Stroke and pontine area

The pons is a small area located in the brainstem. It is a relatively small part of the lower brain. It is sometimes called the hindbrain. The cerebral cortex is the outer layer of the brain.This medulla oblongata is the part of the brain that sends information to the spinal cord. The pons connects these two structures.

This article discusses stroke and its effects on the pons. It also looks at stroke symptoms, causes and risk factors, as well as diagnosis and treatment.

About the pons

The pons contains nerves and nerve bundles, also called pathways. These nerves and pathways carry information between different parts of the brain. The pons coordinates many important functions, including:

  • move
  • Sensory input, such as hearing and taste
  • Head, neck and body balance
  • eye movement
  • sleep
  • dream
  • Digestion
  • swallow
  • breathe
  • heartbeat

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Symptoms of a Pontine Stroke

A pontine stroke is also called a pontine stroke. A stroke that occurs in this part of the brain affects only a small area. Still, they can cause a variety of serious symptoms, including:

  • balance problem
  • hard to swallow
  • Dizziness
  • double vision
  • loss of feeling and coordination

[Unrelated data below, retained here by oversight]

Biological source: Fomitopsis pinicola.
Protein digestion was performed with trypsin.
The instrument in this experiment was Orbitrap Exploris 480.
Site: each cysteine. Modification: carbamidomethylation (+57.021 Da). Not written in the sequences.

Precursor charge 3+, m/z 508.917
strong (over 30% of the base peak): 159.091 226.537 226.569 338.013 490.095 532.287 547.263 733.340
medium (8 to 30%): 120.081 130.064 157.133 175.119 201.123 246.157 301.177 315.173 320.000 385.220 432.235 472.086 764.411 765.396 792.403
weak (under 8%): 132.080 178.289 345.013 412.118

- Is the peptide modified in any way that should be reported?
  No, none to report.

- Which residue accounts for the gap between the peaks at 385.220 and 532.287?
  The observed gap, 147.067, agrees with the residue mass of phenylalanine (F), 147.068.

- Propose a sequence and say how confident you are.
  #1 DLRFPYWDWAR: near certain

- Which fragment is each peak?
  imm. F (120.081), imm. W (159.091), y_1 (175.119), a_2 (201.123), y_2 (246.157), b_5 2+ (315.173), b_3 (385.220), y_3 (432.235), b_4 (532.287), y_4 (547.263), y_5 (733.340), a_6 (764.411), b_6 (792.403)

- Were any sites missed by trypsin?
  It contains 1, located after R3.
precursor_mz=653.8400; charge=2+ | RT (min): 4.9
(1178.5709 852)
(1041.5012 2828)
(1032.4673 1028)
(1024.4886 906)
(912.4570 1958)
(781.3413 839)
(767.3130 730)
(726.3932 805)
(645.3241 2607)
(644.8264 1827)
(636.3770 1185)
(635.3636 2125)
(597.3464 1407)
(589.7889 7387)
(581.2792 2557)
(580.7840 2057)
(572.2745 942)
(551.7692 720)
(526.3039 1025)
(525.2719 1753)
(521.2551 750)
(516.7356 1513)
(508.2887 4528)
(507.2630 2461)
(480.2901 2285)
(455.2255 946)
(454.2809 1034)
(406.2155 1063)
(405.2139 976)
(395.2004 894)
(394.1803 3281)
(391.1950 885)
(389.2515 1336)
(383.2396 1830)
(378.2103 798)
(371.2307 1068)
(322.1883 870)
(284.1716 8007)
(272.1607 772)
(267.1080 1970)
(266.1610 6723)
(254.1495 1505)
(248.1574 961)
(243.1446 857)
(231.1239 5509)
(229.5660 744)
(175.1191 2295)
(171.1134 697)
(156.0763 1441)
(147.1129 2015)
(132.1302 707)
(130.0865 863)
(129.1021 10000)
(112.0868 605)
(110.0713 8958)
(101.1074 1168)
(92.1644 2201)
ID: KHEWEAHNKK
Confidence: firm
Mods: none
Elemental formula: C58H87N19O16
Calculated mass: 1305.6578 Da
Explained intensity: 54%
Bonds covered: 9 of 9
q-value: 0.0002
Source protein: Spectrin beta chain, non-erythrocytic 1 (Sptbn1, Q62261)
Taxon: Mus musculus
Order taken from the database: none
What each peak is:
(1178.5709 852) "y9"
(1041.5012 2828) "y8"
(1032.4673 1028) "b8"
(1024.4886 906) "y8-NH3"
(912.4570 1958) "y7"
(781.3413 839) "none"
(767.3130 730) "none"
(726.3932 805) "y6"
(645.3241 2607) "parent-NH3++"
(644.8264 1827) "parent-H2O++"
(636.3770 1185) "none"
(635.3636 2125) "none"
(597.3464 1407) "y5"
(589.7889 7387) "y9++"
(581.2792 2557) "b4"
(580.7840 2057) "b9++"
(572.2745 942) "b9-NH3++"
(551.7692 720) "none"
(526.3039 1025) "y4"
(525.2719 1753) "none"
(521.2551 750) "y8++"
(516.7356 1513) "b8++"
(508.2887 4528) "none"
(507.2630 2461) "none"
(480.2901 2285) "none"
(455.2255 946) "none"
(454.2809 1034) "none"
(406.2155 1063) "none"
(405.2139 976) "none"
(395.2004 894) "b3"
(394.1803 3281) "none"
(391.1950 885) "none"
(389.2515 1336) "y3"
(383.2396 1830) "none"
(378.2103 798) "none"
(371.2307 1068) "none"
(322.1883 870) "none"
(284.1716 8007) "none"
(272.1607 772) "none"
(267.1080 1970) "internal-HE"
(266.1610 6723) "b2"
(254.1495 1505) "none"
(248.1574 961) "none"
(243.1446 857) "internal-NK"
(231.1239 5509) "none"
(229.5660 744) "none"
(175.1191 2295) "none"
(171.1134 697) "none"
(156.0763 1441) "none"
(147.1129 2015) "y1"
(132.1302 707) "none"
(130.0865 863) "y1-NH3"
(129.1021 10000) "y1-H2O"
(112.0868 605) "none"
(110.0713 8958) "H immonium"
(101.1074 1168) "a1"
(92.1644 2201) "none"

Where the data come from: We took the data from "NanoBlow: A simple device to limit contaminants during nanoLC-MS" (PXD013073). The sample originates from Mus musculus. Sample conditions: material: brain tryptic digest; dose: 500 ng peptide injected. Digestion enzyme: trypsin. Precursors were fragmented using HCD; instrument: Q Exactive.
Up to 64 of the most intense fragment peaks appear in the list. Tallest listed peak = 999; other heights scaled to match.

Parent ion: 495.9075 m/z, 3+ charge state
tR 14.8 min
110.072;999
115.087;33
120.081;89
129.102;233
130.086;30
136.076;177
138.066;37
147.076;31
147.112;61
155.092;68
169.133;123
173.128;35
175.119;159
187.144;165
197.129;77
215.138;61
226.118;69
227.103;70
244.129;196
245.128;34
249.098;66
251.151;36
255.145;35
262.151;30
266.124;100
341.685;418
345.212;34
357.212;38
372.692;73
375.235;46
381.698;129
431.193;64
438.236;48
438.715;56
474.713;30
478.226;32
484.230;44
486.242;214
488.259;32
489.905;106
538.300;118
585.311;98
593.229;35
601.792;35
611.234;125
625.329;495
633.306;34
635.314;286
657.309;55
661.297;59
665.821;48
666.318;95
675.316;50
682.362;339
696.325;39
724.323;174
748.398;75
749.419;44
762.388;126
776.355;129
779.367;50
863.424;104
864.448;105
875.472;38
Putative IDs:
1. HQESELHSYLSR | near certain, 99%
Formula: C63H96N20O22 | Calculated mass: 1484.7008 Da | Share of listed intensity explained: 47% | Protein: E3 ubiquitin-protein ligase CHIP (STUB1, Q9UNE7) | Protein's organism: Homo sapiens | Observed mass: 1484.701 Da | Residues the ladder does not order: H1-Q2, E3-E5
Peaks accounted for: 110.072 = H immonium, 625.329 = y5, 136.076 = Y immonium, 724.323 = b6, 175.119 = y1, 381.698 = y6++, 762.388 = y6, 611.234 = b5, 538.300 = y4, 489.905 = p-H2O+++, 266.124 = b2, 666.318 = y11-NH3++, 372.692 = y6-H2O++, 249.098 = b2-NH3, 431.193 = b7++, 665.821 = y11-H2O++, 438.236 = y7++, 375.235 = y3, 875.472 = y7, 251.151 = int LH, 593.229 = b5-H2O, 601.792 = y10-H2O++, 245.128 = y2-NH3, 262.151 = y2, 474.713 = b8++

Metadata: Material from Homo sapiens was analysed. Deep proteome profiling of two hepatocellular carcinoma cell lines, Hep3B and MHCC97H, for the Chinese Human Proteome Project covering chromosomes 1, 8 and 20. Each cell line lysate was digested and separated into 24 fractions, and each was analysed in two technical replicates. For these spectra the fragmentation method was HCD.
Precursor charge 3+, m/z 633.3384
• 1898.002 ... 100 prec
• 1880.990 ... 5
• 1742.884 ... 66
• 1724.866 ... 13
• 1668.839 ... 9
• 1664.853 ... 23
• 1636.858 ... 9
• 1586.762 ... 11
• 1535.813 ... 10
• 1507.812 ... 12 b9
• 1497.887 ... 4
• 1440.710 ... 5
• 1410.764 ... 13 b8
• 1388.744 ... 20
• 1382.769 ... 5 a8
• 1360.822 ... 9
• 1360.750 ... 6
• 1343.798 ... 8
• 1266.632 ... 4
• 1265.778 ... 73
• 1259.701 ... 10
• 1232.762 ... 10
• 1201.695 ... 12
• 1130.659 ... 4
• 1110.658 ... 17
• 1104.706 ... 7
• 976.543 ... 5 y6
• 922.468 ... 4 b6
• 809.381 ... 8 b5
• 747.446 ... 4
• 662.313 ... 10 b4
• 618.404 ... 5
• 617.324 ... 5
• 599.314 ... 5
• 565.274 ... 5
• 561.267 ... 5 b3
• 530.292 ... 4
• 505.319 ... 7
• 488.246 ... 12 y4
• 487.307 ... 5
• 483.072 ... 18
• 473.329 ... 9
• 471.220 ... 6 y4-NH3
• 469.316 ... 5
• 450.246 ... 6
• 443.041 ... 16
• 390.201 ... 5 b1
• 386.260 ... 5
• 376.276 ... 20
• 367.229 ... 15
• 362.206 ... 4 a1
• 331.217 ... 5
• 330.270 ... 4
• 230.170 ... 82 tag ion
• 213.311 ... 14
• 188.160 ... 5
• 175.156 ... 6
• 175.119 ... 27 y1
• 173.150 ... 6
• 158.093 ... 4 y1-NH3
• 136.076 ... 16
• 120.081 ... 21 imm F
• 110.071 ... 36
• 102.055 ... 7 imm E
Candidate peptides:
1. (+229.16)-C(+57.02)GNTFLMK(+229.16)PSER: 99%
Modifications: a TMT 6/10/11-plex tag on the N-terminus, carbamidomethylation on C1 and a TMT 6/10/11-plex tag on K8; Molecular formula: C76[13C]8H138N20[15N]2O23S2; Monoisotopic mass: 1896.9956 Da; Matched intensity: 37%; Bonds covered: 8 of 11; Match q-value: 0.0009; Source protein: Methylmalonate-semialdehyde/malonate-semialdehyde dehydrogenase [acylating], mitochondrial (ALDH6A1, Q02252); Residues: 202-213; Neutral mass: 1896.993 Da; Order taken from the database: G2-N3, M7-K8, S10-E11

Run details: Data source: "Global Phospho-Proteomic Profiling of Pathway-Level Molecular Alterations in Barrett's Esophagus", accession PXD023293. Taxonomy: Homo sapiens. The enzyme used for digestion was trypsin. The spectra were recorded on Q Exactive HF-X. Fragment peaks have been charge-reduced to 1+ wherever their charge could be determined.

• nausea
  • numbness
  • slurred speech
  • Dizziness, or a spinning sensation
  • half body

A pontine stroke can lead to a serious condition called locked-in syndrome. People with locked-in syndrome are awake, alert, and able to think and understand, but only move their eyes.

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Causes of pontine stroke

There are two types of pontine strokes:

  • ischemic
  • hemorrhagic

An ischemic stroke occurs when a blood clot prevents blood from flowing through an artery to the brain. A hemorrhagic stroke occurs when a blood vessel ruptures, reducing or stopping blood flow to the brain.

Ischemic and hemorrhagic strokes have the same basic outcome: Once the blood supply to part of the brain is interrupted, brain cells begin to die. This can lead to brain damage. Bleeding can also cause damage to nearby brain structures. This is because bleeding can cause stress and irritation.

Because the blood vessels that supply blood to the pons and the rest of the brainstem are located in the back of the neck, they can be damaged by neck injury, sudden pressure, or sudden movement of the head or neck. When this happens, a pons stroke can occur.

A stroke can affect the physical and cognitive function of the part of the brain where the stroke occurs. Cognitive functions include memory and thinking. The extent of the damage depends on the location and size of the stroke.


A pontine stroke can be caused by a blood clot or a ruptured blood vessel. Both types reduce or block blood flow to the brain, which can lead to brain damage.

Risk factors for pontine stroke

Risk factors for stroke in the pons are the same as for stroke in other areas of the brain. They include:

  • age
  • Atrial fibrillation or irregular heartbeat